“The Regina Unitarian Fellowship affirms and promotes the following principles: the inherent worth and dignity of every person; justice, equity, and compassion in human relations; acceptance of one another and encouragement to spiritual growth in our congregations; a free and responsible search for truth and meaning; the right of conscience and the use of the democratic process within our congregations and in society at large; the goal of world community with peace, liberty, and justice for all; and respect for the interdependent web of all existence of which we are a part.”

A few words stood out for me from my research. Unitarians have a vision of a better world. Connection, belonging and relationships are important to them. They recognize hospitality and care, not stones and glass, to be what their community is built of.

The principles of Prairie Spruce Commons are: “being respectful, caring and sharing”. We carry these out in how we make decisions and how we do relate and will relate to one another on an everyday basis. Unitarians value working through difficulties with respect and compassion. They affirm the use of the democratic process. We use our consensus decision-making process to listen to everyone’s voice and to generate decisions that everyone can support.

Sustainable living is important to both Unitarians and Prairie Spruce. They value awareness and actions that support the interconnected web of existence. Our building design incorporates many sustainable features, both in the building itself and in how we plan to live in our home, such as reduced ongoing use of resources and use of the communal garden.

The way the Unitarians spoke so lovingly of their symbol, the chalice, really warmed my heart. It was described as a living flickering flame cupped in a beautiful container. It was likened to the spark of life within all beings which need oxygen and care to be renewed. This chalice can be a beacon of hope.

Our symbol is the prairie spruce tree. The spruce tree is also a living being, needing the natural elements and nurturing to flourish. Given these, the spruce tree can provide that green hopeful presence in the wintry times of our lives and a cool refuge when things heat up. We are lovingly surrounding our spruce tree with the container of our nurturing community. Our beautiful built-to-last building is merely the visible expression of our values. We are each, the Unitarian Fellowship and Prairie Spruce, building a sustainable and respectful community which values each individual at the same time as espousing values that are based on the collective good.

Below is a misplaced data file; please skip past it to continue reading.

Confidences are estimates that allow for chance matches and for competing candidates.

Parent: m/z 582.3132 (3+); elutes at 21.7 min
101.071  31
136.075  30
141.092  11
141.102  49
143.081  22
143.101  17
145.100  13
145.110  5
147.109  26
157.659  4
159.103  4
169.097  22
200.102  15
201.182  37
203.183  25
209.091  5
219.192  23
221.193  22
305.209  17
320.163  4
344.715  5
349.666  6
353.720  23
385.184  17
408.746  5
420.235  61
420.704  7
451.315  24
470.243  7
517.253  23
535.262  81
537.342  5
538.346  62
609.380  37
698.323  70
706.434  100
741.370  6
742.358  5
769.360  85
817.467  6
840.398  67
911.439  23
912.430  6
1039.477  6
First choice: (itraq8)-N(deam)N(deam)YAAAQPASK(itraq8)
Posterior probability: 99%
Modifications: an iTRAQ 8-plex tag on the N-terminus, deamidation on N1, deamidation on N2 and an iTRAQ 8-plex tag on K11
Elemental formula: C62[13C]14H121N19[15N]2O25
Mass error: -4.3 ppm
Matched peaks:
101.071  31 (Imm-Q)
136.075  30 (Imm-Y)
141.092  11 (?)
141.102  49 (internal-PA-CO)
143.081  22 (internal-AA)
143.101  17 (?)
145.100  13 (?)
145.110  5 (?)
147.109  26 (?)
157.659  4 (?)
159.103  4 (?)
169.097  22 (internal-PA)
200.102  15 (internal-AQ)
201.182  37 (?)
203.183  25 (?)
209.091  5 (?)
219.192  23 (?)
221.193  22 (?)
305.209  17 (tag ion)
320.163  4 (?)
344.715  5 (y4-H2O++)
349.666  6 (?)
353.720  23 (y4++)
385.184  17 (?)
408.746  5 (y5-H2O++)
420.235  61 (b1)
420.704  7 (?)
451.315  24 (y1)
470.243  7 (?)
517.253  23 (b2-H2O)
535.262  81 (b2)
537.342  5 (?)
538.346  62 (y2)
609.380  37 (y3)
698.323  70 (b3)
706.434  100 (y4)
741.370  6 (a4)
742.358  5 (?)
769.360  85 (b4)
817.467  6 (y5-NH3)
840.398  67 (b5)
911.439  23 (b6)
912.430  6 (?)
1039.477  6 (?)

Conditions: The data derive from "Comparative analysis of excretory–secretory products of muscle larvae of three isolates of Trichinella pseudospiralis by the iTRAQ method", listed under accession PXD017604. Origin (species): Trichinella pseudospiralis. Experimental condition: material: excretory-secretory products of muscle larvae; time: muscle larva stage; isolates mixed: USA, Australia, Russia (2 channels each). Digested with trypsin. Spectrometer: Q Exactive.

Thank you to the Unitarian Fellowship of Regina for inviting us to talk at your service next Sunday. It is fitting that these two communities who share visions and values are opening up a dialogue. I expect that we will have much to contribute to each other.

Faye

Global TV – Take Two!

Global News Regina visited our Information Centre over Easter and we got a great spot on the news last Saturday.

http://globalnews.ca/video/embed/1948216/

They liked us so much that they decided to do a more in depth story for this coming weekend. So this past Monday, Raquel Fletcher and her camera crew came to a community potluck at Lois’, for a second round of filming and interviews. Needless to say, it was a super meal! Raquel even said she was tempted to move in just for our cooking.

Global promised us that a longer feature on cohousing and Prairie Spruce will be on  this Saturday and Sunday at 6:30 as a part of Global TV’s Focus Saskatchewan. Definitely tune in to watch, and let us know what you think!

Joanne

P.S. For those of you who are thinking I was not very nice as I didn’t bother to get the camera person’s name….well you’re right and I do feel bad.  It was a bit of a faux pas… but in cohousing fashion, at least I didn’t forget to invite him to have supper with us!

Curling Terms Heard at the Prairie Spruce Blender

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As Joanne relayed last week, we had a great time at the Tartan Curling Blender last weekend. Here are some of the common curling terms we learned about while playing out the end of the season. Looking forward to doing this again next year!

  1. Hard – a term often yelled by the skip or third calling the sweepers to put their best efforts into sweeping the rock to keep it on course; or an expression from the skip or third who just likes to see their teammates sweat; or a measure of the surface tension of the ice as it rapidly encounters the posterior of a hapless curler who has lost their balance.
  2. Hurry – a synonym for “hard” yelled by the skip or third calling the sweepers to put their best efforts into sweeping the rock to keep it on course; or a measure of the pace with which some curlers make their way up to the bar after the game to top up their liquid courage in preparation for their next game.
  3. Blender – another name for a social mixer of the type hosted by the Tartan curling club on April 11; or an expression used by
    curlers to describe how they feel the day after they have exercised muscles that have been dormant for the last number of years , as in “I feel like I have been put through a blender”.Knud-leads-the-dancing-400x284